"We are not makers of history. We are made by history."
In a very well-written and well-researched recent post, Claudia posed the question: What is Lineage?
I'm going to approach this issue from a different angle, and pose a different question: Just how important is lineage? Or, to put the question another way: If you were to find out tomorrow (or even today) that the yoga you practice did not actually have the lineage that the official "party line" says it does, would you still continue to practice? Would your "faith" in the practice change or be shaken in any way?
As many of you out there probably already know, this is not a purely hypothetical question. In a recent book, Yoga Body: The Origins of Modern Posture Practice, yoga scholar Mark Singleton has argued, based on meticulous research and careful analysis, that the physical posture practice that is found in many contemporary yoga styles (including Ashtanga) did not originate from a millenia-old tradition, as the official histories of many yoga lineages (including Ashtanga) would have us believe. Rather, Singleton argues, the postures that are found in present day hatha yoga styles (including, again, Ashtanga) owe their origin to a mixture of Indian nationalism and western gymnastics. To cut a very long story short, in the early part of the twentieth century, yoga masters like Krishnamacharya, influenced by the wave of Indian nationalism and the popularity of western gymnastics, syncretized the movements and exercises of western gymnastics into the existing yoga traditions, giving rise to the postural practice that we are all so familiar with today (including, again, the six series of Ashtanga). In his book, Singleton showed that the movements and exercises (and in some cases, the sequence) of certain schools of Scandinavian gymnastics bear an uncanny resemblance to the postures of the primary series. For more details about all this, take a look at Christina's very well-written synopsis and review of Singleton's book. (Darn! I could have just referred you to her review from the outset, and saved myself all this writing. But oh well...)
I'm no yoga scholar, but I have read a significant portion of Singleton's book (unfortunately, I seem to suffer from a certain form of academic ADD, in which I often start a book in earnest, but rarely finish it. But this is a story for another post...), and I must say that his arguments are very compelling. So it is quite probable that his overall hypothesis--that the postural practice we Ashtangis love so dear is not actually the result of centuries of tradition, but a product of early twentieth century geo-political contingencies--is correct. So our practice may not actually have the lineage that the official founding story of Ashtanga holds that it does (you know, the story involving the Yoga Korunta and all that; most of you already know this story, so I won't repeat it here). Well, here's the million-dollar question: If this is correct (i.e. if our practice does not actually have the lineage it is purported to have), would you continue to practice it?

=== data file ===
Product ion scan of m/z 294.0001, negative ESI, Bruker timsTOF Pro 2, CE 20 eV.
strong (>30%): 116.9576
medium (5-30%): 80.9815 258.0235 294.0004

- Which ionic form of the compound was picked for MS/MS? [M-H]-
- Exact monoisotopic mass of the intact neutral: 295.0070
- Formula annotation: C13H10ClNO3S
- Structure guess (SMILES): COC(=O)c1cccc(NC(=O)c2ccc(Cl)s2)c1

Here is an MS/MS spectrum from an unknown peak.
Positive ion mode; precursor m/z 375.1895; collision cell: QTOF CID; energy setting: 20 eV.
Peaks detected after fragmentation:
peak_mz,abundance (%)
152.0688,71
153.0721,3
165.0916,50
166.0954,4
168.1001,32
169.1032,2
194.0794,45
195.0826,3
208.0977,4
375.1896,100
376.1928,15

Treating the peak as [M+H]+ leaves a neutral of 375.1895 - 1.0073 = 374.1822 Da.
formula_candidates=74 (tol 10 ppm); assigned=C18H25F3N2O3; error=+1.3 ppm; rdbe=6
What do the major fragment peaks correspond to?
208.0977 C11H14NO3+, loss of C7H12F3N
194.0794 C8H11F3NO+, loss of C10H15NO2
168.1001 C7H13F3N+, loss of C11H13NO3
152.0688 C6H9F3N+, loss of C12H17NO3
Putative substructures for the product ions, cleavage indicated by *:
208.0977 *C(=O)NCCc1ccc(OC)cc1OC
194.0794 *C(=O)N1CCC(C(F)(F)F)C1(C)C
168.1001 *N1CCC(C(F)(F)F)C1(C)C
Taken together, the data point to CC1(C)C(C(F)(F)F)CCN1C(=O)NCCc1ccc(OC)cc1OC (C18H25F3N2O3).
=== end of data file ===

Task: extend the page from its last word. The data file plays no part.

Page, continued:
In case you are shy about giving your answer to this question, I'll help you along by giving my answer first: I don't care! Really. This practice has worked well for me so far, and I really don't care who (or what) came up with it, so long as it works for me. If I were to find out tomorrow (or today) that Ashtanga Vinyasa Yoga was in fact put together by a bunch of hippies on some California commune in the 60s, I would continue to do it anyway, just because it works for me. I suppose if that were the case, we might have to change the opening and closing invocations, but whatever; I can live with that. Heck, even if the actual origins of Ashtanga practice were extra-terrestrial in nature (maybe some aliens came along sometime in the nineteenth century and taught those Danes these gymnastic movements, which were then incorporated by Krishnamacharya into what we know today as Ashtanga Vinyasa Yoga), I would still continue to do it. Far-fetched, I know, but hey, anything's possible... actually, this might not be all that far-fetched, if you take a moment to think about it: I mean, have you ever seen a serpent with a thousand radiant white heads anywhere on this planet?
Gosh, now I'm getting nervous: Am I being blasphemous? Well, all of you Ashtanga purists out there, feel free to hurl your curses at me. Bring it on. Actually, maybe I should just say a little prayer of apology here, just to be on the safe side: May Krishna/Shiva/whatever-extra-terrestrial-being-that-is-actually-running-this-whole-Ashtanga-show forgive my transgression, and not punish my blasphemy by breaking my back in practice tomorrow. Om Shanti Shanti Shanti.